Ah, there's nothing like a good waft.
You could put on a dress of shimmering silk and waft along gracefully, perhaps.
Or perhaps not.
You could carry a posy of perfume-wafting roses, or wear a carnation in your button hole.
A chemist faced with something nasty will waft his hand through the air above the stuff so he can get an idea of its smell without risking a real nose-blaster.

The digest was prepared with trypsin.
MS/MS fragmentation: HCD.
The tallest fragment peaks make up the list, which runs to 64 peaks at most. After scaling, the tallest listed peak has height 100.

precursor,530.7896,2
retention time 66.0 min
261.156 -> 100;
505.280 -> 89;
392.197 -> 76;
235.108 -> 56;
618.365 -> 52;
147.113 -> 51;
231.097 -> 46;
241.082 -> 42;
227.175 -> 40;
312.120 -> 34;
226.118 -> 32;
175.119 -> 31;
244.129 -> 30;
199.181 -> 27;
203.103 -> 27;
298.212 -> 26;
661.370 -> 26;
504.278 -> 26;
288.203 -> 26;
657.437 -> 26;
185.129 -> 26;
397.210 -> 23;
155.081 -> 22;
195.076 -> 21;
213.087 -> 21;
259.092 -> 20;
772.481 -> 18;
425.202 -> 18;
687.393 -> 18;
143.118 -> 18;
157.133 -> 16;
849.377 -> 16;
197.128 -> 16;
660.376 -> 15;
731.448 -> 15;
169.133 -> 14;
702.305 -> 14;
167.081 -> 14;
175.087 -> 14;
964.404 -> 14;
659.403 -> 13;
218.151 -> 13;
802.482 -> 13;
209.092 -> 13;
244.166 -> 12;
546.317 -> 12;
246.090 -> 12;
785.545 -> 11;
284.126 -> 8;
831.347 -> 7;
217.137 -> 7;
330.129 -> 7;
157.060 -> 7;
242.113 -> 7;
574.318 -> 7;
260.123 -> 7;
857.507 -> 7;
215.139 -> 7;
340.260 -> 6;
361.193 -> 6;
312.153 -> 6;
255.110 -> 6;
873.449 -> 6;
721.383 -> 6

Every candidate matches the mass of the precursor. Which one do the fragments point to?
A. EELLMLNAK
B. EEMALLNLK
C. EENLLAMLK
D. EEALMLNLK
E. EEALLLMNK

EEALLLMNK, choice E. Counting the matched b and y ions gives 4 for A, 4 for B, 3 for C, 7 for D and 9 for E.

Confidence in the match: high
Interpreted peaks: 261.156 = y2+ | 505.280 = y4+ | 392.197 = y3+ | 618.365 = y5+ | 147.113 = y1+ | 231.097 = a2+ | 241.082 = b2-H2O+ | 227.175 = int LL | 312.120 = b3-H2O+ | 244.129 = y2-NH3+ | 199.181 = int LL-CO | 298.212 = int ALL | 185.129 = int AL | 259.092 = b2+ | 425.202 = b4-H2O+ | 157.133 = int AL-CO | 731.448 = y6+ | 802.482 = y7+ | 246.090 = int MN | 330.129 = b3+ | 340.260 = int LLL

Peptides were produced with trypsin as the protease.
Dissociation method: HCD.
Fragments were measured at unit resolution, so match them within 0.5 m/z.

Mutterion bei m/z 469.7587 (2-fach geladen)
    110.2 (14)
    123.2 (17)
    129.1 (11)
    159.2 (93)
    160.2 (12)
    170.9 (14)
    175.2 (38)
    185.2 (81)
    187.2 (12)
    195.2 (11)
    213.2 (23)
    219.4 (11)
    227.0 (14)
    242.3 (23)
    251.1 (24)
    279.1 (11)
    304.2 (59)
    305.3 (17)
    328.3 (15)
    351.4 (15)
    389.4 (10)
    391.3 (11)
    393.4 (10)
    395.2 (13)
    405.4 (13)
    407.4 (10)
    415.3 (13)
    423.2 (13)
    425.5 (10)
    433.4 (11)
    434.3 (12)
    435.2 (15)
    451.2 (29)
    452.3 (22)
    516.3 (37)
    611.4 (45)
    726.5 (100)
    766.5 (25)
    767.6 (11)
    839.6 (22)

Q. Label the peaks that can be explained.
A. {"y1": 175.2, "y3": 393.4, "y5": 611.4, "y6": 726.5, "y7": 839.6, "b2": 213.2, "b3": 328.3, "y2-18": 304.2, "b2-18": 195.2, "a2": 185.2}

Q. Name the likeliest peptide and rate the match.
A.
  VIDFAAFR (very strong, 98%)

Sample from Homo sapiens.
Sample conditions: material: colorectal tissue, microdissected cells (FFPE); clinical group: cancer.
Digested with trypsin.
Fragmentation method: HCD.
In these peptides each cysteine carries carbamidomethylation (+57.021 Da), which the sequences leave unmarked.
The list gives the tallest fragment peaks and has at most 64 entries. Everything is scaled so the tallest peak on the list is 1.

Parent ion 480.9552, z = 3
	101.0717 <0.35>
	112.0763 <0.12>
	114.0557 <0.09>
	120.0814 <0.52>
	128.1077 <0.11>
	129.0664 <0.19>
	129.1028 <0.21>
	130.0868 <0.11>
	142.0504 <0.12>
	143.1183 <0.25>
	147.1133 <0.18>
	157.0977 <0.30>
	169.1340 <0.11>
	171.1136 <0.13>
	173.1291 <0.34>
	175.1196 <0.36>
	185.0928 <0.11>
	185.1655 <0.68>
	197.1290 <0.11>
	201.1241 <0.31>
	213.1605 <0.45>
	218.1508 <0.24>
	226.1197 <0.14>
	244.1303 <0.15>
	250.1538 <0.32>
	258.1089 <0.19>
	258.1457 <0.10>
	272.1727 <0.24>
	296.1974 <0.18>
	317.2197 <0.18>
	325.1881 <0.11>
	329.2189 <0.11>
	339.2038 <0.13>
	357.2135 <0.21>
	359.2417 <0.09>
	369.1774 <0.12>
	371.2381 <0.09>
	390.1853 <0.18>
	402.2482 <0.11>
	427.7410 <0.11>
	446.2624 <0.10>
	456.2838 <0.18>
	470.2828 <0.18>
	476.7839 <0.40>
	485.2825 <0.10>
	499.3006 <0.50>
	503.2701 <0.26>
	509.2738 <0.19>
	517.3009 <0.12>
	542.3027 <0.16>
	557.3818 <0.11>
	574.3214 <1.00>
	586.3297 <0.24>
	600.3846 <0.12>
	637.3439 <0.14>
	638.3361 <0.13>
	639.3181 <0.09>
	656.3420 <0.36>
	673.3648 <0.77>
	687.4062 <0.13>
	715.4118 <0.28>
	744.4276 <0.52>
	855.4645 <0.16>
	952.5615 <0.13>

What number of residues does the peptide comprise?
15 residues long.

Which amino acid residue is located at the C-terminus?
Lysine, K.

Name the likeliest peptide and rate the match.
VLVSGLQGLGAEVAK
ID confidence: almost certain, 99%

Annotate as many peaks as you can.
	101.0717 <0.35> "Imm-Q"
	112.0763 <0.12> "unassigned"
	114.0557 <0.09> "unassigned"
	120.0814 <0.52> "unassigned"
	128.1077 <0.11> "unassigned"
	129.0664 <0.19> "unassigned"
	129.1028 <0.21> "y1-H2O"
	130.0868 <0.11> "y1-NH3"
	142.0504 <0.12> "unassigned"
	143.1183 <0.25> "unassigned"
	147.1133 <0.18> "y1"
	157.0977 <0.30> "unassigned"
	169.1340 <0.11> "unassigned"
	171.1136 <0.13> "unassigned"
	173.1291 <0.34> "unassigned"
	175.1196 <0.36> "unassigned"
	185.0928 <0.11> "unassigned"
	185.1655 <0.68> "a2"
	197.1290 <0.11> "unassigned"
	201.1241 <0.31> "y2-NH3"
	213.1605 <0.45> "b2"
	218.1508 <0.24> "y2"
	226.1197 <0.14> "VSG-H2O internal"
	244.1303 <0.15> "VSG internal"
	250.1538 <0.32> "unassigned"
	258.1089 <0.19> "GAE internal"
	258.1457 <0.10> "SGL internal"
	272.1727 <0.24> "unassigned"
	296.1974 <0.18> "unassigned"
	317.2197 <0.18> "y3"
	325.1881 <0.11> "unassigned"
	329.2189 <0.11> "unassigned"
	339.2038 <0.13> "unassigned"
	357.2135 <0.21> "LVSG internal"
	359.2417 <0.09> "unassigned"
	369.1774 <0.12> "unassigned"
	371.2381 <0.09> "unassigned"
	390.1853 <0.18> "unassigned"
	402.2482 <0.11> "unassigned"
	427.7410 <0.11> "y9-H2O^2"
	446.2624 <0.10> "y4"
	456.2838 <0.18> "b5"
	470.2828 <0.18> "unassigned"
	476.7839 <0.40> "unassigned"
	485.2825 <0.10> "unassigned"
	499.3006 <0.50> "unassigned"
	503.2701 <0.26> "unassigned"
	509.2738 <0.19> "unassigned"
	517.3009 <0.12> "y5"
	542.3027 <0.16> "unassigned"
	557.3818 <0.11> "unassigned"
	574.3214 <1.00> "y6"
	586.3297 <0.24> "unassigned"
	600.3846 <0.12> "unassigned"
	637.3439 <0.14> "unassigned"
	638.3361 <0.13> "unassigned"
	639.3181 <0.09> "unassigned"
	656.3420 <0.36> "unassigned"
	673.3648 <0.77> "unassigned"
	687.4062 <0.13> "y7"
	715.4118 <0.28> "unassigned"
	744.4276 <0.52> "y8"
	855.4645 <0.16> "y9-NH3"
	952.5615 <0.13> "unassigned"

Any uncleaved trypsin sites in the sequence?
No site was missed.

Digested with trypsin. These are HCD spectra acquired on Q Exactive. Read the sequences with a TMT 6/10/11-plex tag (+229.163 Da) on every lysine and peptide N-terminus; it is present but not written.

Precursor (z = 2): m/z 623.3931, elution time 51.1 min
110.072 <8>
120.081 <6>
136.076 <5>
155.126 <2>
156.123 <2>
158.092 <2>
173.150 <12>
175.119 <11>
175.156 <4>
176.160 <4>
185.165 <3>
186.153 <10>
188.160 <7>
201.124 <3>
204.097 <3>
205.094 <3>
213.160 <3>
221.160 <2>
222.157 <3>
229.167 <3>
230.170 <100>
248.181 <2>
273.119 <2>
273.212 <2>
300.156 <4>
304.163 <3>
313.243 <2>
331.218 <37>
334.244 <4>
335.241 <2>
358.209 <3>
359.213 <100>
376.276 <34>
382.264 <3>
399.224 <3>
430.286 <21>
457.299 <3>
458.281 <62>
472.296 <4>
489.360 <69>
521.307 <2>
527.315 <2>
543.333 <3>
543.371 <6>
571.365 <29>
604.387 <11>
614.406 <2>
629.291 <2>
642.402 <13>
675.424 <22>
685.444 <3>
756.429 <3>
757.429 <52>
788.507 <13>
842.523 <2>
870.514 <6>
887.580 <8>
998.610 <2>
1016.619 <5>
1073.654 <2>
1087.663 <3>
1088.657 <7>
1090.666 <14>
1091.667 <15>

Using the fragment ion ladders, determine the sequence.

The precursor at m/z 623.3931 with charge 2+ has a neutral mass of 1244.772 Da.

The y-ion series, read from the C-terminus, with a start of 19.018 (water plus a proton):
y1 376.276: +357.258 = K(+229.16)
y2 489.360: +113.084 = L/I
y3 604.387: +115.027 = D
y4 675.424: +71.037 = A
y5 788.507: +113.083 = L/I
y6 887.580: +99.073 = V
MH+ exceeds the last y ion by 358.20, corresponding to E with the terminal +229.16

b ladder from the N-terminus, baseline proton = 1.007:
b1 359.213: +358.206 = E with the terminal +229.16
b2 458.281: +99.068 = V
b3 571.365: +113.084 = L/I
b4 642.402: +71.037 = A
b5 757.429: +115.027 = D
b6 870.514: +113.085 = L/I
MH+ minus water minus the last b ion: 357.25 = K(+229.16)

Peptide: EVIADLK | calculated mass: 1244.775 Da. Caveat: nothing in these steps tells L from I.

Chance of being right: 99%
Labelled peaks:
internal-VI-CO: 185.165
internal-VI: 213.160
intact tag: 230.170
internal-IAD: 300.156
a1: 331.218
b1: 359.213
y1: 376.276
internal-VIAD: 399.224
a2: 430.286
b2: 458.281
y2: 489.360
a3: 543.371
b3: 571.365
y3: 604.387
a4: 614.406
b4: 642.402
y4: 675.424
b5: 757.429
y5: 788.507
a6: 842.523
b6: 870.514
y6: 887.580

Or, if at sea, you could hoist a waft, which is a furled flag which, like musical notation, conveys its message by its position.
Hope you have a fragrant day!
Thing To Do Today: waft. This word comes from wafter, which was an armed ship used to guard convoys.
Wafter comes from the Middle Dutch words wachter and wachten, which are to do with guarding, but the word seems to have got mixed up with the Scots and Northern English word waff, a gust of air, somewhere along the way.